Region 7, in Kilgore, offers information on becoming a teacher, certification programs, EcoLand Early Learning Center, House Bill 5 resources, Region 7 Online Store, state testing calendars, teacher and principal evaluations, and a technology helpdesk, among many other things.
This annual compendium report to Congress describes the current status and recent progress of education in the U.S. The Condition of Education is an indicator report, analyzing key data that measure the health of education, monitor important developments, and show trends in major aspects of education. Provided by the National Center for Education Statistics.
The primary purpose of the Digest of Education Statistics is to provide a compilation of statistical information covering the broad field of American education from prekindergarten through graduate school. The Digest includes a selection of data from many sources, both government and private, and draws especially on the results of surveys and activities carried out by the National Center for Education Statistics (NCES).
Includes materials for TExES (Texas Examinations of Educator Standards™) and ExCET (Examination for the Certification of Educators in Texas). Page also includes links for exam registration and other important information.
Texas Administrative Code (TAC) §230.5(b) requires every person seeking educator certification in Texas to perform satisfactorily on comprehensive examinations.
The Texas Public Education Information Resource (TPEIR) website provides reports and data on Texas educational topics and trends.
These reports combine multiple data sources to produce useful information about Texas public school students from PK through college and into the workforce. Teacher certification and school district staff reports are also available.
All public schools in Texas, including charter schools, with accountability rating (met standard, improvement required, not rated), indexes, and distinctions. Listed by school district name. Innovation Academy is listed under UT Tyler Innovation Academy.
"supports schools in meeting the educational needs of all students by providing a means for schools to share information about evidence-based best practices." Searchable by Evidence Type, District/Campus Type, and Topic Area.
Information on PACT (Pre-Admission Content Testing), TExES (Teacher Examinations of Educator Standards), TExMaT (Texas Examinations of Master Teachers, TASC and TASC-ASL (Texas Assessment of Sign Communication), ACTFL (American Council on the Teaching of Foreign Languages), and AAFCS (American Association of Family and Consumer Sciences).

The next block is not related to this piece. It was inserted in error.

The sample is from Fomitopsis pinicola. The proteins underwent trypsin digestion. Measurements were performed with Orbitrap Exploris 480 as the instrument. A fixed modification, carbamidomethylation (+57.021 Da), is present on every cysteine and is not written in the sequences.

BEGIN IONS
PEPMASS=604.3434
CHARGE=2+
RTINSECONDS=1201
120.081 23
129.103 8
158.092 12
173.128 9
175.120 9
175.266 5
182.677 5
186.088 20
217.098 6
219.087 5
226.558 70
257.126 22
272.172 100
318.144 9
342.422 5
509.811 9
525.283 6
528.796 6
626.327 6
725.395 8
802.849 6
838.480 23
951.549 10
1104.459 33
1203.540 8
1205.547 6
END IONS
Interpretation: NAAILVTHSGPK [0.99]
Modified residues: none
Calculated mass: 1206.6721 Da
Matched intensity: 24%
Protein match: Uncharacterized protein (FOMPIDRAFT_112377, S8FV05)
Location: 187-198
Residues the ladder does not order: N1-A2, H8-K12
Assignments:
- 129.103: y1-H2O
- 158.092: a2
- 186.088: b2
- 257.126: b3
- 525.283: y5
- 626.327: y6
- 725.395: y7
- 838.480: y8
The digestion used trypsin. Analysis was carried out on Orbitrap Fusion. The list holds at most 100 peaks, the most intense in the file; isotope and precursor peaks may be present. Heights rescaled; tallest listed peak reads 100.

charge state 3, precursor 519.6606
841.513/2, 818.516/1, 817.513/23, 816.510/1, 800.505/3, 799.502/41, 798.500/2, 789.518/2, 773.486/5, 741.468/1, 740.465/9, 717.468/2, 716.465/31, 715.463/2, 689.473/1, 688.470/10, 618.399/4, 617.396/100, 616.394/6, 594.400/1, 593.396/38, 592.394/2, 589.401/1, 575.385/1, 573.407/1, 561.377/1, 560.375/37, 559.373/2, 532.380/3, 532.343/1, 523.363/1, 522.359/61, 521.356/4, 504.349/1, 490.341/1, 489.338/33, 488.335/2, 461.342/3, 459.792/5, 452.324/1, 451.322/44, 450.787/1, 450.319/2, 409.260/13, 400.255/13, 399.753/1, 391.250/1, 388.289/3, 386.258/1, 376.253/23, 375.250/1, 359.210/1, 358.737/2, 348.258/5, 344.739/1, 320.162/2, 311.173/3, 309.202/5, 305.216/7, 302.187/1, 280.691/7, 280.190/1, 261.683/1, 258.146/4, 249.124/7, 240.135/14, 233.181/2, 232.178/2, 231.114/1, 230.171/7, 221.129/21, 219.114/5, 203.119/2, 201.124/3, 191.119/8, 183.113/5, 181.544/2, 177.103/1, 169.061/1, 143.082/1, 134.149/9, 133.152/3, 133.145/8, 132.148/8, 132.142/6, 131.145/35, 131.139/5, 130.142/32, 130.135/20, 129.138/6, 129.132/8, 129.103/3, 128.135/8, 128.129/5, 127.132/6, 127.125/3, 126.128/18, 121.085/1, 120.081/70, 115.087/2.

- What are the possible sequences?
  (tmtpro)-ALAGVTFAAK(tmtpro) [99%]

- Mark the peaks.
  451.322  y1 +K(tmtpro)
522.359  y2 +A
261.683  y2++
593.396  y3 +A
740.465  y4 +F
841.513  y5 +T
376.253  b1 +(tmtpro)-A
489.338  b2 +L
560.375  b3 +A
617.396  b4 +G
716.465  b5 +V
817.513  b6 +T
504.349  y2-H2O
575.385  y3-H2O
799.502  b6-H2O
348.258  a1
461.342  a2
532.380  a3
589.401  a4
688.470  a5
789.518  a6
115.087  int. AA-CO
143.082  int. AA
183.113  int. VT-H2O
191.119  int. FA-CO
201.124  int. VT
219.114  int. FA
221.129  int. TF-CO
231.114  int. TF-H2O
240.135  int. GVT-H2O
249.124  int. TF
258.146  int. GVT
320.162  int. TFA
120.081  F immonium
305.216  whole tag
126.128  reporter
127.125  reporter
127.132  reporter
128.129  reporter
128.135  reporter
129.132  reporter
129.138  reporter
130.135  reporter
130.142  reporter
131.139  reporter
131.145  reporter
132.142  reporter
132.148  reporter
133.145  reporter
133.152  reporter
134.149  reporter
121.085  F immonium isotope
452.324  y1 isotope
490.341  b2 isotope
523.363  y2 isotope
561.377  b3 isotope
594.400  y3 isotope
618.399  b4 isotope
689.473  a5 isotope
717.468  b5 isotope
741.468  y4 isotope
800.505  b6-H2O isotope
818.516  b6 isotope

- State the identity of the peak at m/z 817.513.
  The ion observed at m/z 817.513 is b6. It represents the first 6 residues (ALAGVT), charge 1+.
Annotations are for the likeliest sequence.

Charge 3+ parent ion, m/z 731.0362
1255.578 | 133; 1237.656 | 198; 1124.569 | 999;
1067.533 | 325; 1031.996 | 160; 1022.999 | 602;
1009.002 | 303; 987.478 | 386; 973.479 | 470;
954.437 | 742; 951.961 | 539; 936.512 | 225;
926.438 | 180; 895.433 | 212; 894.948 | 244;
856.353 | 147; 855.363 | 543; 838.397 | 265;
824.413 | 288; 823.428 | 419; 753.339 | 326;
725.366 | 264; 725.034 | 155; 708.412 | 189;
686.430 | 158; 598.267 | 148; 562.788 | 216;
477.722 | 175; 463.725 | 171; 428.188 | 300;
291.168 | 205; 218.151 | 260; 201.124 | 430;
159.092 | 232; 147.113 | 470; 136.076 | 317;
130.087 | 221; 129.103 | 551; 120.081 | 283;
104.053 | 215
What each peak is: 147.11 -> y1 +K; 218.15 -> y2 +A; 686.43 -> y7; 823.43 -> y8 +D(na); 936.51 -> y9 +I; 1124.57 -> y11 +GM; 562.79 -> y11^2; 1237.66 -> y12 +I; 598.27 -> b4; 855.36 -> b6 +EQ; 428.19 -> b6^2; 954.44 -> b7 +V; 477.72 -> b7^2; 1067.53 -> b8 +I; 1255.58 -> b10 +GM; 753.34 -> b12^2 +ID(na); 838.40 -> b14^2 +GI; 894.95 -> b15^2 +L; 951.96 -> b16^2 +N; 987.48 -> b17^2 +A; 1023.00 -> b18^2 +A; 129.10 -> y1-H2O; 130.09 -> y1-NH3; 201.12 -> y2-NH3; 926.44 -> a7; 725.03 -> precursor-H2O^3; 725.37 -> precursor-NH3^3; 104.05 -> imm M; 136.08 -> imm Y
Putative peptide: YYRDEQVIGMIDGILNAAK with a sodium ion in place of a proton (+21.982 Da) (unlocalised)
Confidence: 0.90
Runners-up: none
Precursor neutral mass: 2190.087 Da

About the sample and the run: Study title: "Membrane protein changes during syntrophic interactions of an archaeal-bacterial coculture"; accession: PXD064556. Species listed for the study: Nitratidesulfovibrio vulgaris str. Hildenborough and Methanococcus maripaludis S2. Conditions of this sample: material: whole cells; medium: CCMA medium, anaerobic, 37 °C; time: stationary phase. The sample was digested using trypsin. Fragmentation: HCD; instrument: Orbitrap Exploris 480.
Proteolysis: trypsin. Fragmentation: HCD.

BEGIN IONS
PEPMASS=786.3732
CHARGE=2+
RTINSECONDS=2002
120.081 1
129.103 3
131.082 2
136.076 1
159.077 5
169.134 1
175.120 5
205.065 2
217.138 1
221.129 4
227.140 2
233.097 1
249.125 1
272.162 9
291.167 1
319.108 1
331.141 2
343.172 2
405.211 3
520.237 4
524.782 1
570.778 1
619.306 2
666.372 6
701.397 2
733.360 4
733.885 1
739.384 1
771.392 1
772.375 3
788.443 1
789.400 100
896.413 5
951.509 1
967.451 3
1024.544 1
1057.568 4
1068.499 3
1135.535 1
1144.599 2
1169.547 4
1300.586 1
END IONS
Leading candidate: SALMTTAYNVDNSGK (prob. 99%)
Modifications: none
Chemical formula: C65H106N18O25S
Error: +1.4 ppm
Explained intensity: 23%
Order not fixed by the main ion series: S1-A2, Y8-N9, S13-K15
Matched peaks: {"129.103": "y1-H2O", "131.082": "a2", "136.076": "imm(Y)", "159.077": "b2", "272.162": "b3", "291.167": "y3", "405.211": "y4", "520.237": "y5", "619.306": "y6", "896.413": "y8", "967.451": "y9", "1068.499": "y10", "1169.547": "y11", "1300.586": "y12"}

A part of the U.S. Department of Education and the Institute of Education Sciences, the NCES is the primary agency in charge of collecting and analyzing education statistics and data. You can get a variety of reports and statistics here.
This is the federal government website of the education research database. Notice that the library makes this database available via EBSCO as well. You can access that from the "Find an Article" page in this guide. Or you can use this website.
ERIC provides free access to more than 1.2 million bibliographic records of journal articles and other education-related materials and, if available, includes links to full text. ERIC is sponsored by the U.S. Department of Education, Institute of Education Sciences (IES).
The Census Bureau is the primary agency collecting and analyzing data about people and the economy for the nation. Use the A-Z subject link, choose "Education" to find various statistics and items of interest.
You can also use the search box to type a topic and see if the Census has covered it. For example, try searching for "educational attainment." If you do this, set the search to search the Census website (not the FAQs).
Published by the Census Bureau, it is "the authoritative and comprehensive summary of statistics on the social, political, and economic organization of the United States." Includes lots of education statistics. A good starting point for statistics up through 2011, when it was terminated due to lack of funds.
This is "a global network of more than 450 advising centers supported by the Bureau of Educational and Cultural Affairs at the U.S. Department of State. " It is basically a higher education guide for international students. Worth a look.
Sponsored by the U.S. DOE, provides more than 1,500 federally supported teaching and learning resources are included from dozens of federal agencies. New sites are added regularly. According to the site, "FREE is among the most popular K-12 websites maintained by the U.S. Department of Education because of the many great resources being offered by contributing federal agencies." Note that you can subscribe to the site's RSS and get updates if you use a feed reader.
In addition to information about their grants and funding, many of their reports, including some in education, are freely available on the website. NSF is the funding source for approximately 20 percent of all federally supported basic research conducted by America's colleges and universities. In many fields such as mathematics, computer science and the social sciences, NSF is the major source of federal backing.
Since 1960, Grapevine has published annual compilations of data on state tax support for higher education, including general fund appropriations for universities, colleges, community colleges, and state higher education agencies. Each year’s Grapevine survey has asked states for tax appropriations data for the new fiscal year and for revisions (if any) to data reported in previous years. This resource is produced by Illinois State University’s Center for the Study of Education Policy in cooperation with the State Higher Education Executive Officers (SHEEO).